Tom Green Septet/Tam de Villiers 4t

Tom Green and his front line at SH café bar on Friday (Photo © John Watson/

Tom Green and his front line at SH café bar on Friday (Photo © John Watson/

Reviewed by John Watson

Symphony Hall café bar, Birmingham UK
The Red Lion, Birmingham UK

The number of hugely talented young musicians making a big impact on the jazz scene is really quite extraordinary, and thankfully there are promotional organisations capable of giving many of them a showcase.

Fans in the West Midlands should count themselves particularly blessed, and this was well demonstrated on Friday when trombonist Tom Green’s Septet appeared at the Symphony Hall café bar Rush Hour Blues session for Jazzlines, and guitarist Tam de Villiers brought his 4tet to The Red Lion in the Jewellery Quarter for a gig promoted by Birmingham Jazz.

Both groups are on tour to promote new CDs – recordings I have yet to hear but which have already drawn plenty of critical praise.

Even before Tom Green had taken his first trombone solo at Symphony Hall one thing was immediately striking: From the opening bars of the Septet’s first number, it was clear that he is already a quite formidable composer and arranger.

The unity of the group, the interweaving of parts for saxophones, trumpet, trombone, piano, bass and drums, the use of counterpoint and counter melodies, the rich harmonies . . . this was arranging at an astonishingly high level. The result was a band that not only sounded remarkably cohesive, but also performed with tremendous authority and strength, giving the impression of a much larger ensemble. The music – mostly taken from the band’s CD Skyline – simply swept you away, and that is quite an achievement.

Green is also an articulate soloist, and he has excellent musical companions in trumpeter/flugelhornist James Davison, tenor saxophonist Sam Miles, alto and soprano saxophonist Tommy Andrews, pianist Sam James, bassist Misha Mullov-Abbado and – a very familiar face from the past at the Rush Hour Blues sessions – drummer JJ Wheeler.

Davison, in particular, is an exceptionally fluent and creative soloist, and it would have been good to hear more from pianist James – strong in the ensembles, but a little short of solo space.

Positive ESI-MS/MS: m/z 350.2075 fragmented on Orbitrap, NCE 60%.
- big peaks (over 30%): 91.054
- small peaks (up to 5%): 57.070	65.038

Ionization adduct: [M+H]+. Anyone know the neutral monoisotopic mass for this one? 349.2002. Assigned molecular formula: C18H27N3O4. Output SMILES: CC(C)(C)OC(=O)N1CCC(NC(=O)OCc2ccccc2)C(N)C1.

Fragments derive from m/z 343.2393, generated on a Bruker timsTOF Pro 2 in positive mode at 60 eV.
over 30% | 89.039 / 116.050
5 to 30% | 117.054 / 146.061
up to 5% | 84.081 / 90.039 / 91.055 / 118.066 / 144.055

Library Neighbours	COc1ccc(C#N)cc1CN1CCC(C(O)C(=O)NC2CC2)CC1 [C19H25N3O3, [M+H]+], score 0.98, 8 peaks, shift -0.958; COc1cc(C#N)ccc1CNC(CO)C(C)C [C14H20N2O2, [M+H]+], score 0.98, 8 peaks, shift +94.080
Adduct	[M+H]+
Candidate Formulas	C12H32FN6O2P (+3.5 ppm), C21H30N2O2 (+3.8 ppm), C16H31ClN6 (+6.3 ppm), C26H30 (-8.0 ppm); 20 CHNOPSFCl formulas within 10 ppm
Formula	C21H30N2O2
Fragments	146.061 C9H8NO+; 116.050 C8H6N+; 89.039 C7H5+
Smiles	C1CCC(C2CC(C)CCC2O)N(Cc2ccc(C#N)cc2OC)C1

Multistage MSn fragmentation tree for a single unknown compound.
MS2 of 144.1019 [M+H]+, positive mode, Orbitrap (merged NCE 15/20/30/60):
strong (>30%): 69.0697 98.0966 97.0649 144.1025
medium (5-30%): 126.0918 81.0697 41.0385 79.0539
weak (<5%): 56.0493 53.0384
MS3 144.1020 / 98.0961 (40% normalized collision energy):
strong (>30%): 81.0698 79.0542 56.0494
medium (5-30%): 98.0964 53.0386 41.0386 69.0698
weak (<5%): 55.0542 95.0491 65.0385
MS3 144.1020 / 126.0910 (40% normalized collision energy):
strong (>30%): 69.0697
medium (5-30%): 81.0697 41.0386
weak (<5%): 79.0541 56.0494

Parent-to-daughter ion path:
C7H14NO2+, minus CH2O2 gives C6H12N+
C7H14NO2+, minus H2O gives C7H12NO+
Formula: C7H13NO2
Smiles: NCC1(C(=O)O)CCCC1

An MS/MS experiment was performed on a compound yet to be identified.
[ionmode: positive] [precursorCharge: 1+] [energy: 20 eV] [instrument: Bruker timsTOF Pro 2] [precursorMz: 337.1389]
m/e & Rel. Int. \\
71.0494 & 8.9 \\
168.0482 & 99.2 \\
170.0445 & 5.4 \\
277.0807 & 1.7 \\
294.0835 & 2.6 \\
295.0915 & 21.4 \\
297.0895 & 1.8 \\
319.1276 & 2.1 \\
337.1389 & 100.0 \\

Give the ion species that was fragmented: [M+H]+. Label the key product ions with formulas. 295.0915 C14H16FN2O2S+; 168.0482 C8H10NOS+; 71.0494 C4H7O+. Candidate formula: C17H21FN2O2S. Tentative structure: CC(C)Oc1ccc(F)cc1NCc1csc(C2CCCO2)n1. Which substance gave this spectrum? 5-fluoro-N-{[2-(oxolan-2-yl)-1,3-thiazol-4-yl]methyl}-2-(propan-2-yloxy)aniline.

On to The Red Lion, where guitarist Tam de Villiers – born and brought up in the UK, but a Paris resident for several years – brought his three French colleagues to officially launch the 4tet’s CD Panacea.

The group’s music embraces freewheeling contemporary improvising, electric guitar effects, the feeling of freely improvised jazz (but usually in a carefully structured way), intense cross-rhythms, and even contemporary classical elements.

De Villiers, with tenor saxophonist David Prez, bassist Frederic Chiffoleau and drummer Karl Jannuska, form a very strong musical unit – there are solo passages, but always within the context of the broad sweep of the guitarist’s compositions. Wolf In Sheep’s Clothing, for example, has a spiky theme, with an engaging guitar-tenor counter melody, and is suddenly driven by a relentless accelerando from drums and bass into a wildly rocking beat.

Stimulating music, but it was a great shame that such a small number of fans came to hear this excellent group – and also a shame that The Red Lion pub management seemed unable, or unwilling, to tame the intrusive heavy bass beat of the juke box on the floor below. In every other way, it’s a first-rate venue.

Tam de Villiers at The Red Lion on Friday (Photo © John Watson/

Tam de Villiers at The Red Lion on Friday (Photo © John Watson/

  • For more photographs by John Watson together with news and reviews go here.

Categories: Live review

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1 reply

  1. Thanks John for the recognition of the strength of the scene in Birmingham. Last week I heard four good to excellent gigs and would have heard two more on Tuesday if I hadn’t gone down to London for the Parliamentary Jazz Awards. And there is plenty to come this week!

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